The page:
The Issue: American Pika Faces Threats to Its Existence
The american pika is a small, cold-loving, furred mammal that is native to the high-elevation alpine environments of the Colorado Rocky Mountains. According to the World Wildlife Fund, a warming climate and lack of conservation efforts threaten the narrow environmental conditions in which the american pika thrives. As the weather shifts, pikas face shortened periods for food collection, changes in available vegetation, and more extreme temperature fluctuations that make its accustomed home unlivable. In order to establish conservation activities for the american pika, organizations need a better understanding of the species’ population numbers and range, vulnerabilities, habitat status, and trends.
The Campaign: Train Volunteers to Collect Pika Survey Data
If this Grassroots campaign raises $400, then Rocky Mountain Wild can train and equip two volunteer scientists to collect survey data on the american pika as part of the Front Range Pika Project. Each additional $200 raised will help train and equip another volunteer scientist for the Front Range Pika Project. Small groups of volunteers will hike into the Colorado high country to collect data on pika distribution, which will be added to public databases. Pika researchers can then use that data and the maps generated from the surveys to analyze species-wide trends and devise long-term protection and conservation strategies.
You can follow the progress of this and other Grassroots campaigns at the Groupon Grassroots website.
Rocky Mountain Wild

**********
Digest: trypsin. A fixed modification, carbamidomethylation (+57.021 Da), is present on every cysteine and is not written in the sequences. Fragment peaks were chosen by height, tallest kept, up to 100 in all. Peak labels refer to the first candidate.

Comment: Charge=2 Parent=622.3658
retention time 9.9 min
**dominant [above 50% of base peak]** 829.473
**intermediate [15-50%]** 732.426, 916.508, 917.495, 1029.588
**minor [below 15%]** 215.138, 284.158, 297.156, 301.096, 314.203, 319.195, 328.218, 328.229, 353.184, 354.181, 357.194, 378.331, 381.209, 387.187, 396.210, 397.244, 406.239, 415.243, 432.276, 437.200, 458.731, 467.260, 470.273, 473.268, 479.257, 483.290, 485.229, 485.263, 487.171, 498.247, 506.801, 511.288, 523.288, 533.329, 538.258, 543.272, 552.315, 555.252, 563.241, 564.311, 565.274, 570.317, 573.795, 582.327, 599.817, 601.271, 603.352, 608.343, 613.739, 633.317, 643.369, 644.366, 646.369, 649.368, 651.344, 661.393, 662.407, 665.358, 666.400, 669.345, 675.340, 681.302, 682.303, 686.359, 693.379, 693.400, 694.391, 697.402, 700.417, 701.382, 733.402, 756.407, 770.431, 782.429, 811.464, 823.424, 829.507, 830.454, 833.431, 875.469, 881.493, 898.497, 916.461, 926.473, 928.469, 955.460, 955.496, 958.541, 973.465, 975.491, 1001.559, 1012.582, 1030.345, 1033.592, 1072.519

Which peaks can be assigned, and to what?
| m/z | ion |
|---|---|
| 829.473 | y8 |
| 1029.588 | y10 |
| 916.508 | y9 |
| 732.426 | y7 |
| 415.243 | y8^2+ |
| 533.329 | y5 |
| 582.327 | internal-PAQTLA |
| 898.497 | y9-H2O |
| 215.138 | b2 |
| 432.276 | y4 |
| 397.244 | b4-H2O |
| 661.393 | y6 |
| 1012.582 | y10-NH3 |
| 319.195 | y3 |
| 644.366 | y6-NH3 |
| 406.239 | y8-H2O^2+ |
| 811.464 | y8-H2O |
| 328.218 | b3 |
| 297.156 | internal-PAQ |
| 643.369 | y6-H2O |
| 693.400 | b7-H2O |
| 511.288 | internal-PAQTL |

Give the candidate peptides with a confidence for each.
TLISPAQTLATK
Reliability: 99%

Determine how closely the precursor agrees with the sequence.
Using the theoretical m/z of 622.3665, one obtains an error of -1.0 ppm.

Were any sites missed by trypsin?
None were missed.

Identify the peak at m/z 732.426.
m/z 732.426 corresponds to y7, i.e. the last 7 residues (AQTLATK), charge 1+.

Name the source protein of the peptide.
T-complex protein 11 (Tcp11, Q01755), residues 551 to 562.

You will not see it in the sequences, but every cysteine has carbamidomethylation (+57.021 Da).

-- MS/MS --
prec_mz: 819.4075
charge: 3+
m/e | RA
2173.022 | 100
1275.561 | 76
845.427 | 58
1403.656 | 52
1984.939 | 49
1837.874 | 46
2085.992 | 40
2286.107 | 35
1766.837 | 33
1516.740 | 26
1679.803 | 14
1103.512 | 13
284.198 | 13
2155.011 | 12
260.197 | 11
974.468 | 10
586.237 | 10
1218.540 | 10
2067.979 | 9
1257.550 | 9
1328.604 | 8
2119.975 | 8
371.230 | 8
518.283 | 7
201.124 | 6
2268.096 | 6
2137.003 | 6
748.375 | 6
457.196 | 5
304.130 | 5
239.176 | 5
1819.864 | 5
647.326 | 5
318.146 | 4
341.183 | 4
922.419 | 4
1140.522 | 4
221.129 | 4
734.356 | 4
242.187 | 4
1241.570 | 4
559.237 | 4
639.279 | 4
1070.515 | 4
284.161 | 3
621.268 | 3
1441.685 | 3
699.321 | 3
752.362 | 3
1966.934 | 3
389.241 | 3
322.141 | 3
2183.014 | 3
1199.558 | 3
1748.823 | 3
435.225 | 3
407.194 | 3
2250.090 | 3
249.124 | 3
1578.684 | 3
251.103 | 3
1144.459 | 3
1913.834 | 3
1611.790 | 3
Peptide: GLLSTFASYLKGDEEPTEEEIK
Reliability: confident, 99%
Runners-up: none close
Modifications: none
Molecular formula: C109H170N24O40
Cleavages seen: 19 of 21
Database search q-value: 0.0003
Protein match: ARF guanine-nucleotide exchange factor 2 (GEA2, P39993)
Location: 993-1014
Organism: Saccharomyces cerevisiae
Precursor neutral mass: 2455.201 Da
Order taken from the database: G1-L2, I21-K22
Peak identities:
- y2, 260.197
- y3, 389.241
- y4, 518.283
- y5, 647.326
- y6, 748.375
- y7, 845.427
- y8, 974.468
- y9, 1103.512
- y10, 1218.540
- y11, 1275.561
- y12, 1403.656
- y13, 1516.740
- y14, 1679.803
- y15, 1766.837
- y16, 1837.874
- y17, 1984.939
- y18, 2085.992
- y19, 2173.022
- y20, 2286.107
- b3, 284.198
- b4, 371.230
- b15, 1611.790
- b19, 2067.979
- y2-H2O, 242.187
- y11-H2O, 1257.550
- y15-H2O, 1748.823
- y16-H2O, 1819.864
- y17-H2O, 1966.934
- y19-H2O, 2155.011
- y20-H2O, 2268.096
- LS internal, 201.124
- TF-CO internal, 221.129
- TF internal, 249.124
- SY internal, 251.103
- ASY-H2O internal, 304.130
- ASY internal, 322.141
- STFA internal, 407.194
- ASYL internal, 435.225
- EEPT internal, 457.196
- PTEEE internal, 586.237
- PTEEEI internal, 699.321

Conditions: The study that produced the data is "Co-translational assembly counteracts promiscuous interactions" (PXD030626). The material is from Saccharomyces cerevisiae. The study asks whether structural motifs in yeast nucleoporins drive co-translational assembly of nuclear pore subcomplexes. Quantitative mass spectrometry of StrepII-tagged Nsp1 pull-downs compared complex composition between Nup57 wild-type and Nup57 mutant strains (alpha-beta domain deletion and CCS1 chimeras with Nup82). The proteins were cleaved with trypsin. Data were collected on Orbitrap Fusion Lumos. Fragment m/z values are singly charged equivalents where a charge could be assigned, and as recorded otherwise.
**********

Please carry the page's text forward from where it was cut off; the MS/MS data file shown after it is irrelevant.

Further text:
Rocky Mountain Wild works to protect the more than 180 species of plants and animals that are endemic to the Southern Rocky Mountains. The organization conserves forest, alpine, and desert habitats that contain these diverse species and aims to restore the ancient migration corridors that link their habitats. Its team of biologists, geographers, and policy experts also advocates for ecologically responsible skiing and strives to amplify the environmental conversation occurring nationwide and develop solutions that help wildlife thrive despite warming habitats.
Current projects focus on protecting a variety of Rocky Mountain species including the northern leopard frog, the burrowing owl, the narrowleaf evening primrose, and the gray wolf, which is currently listed as extinct in the Southern Rockies. The team gathers knowledge about these species’ statuses with motion-detection cameras and conservation mapping, and then lobbies for policies that protect ancient wilderness areas and reform climate-change and energy policies.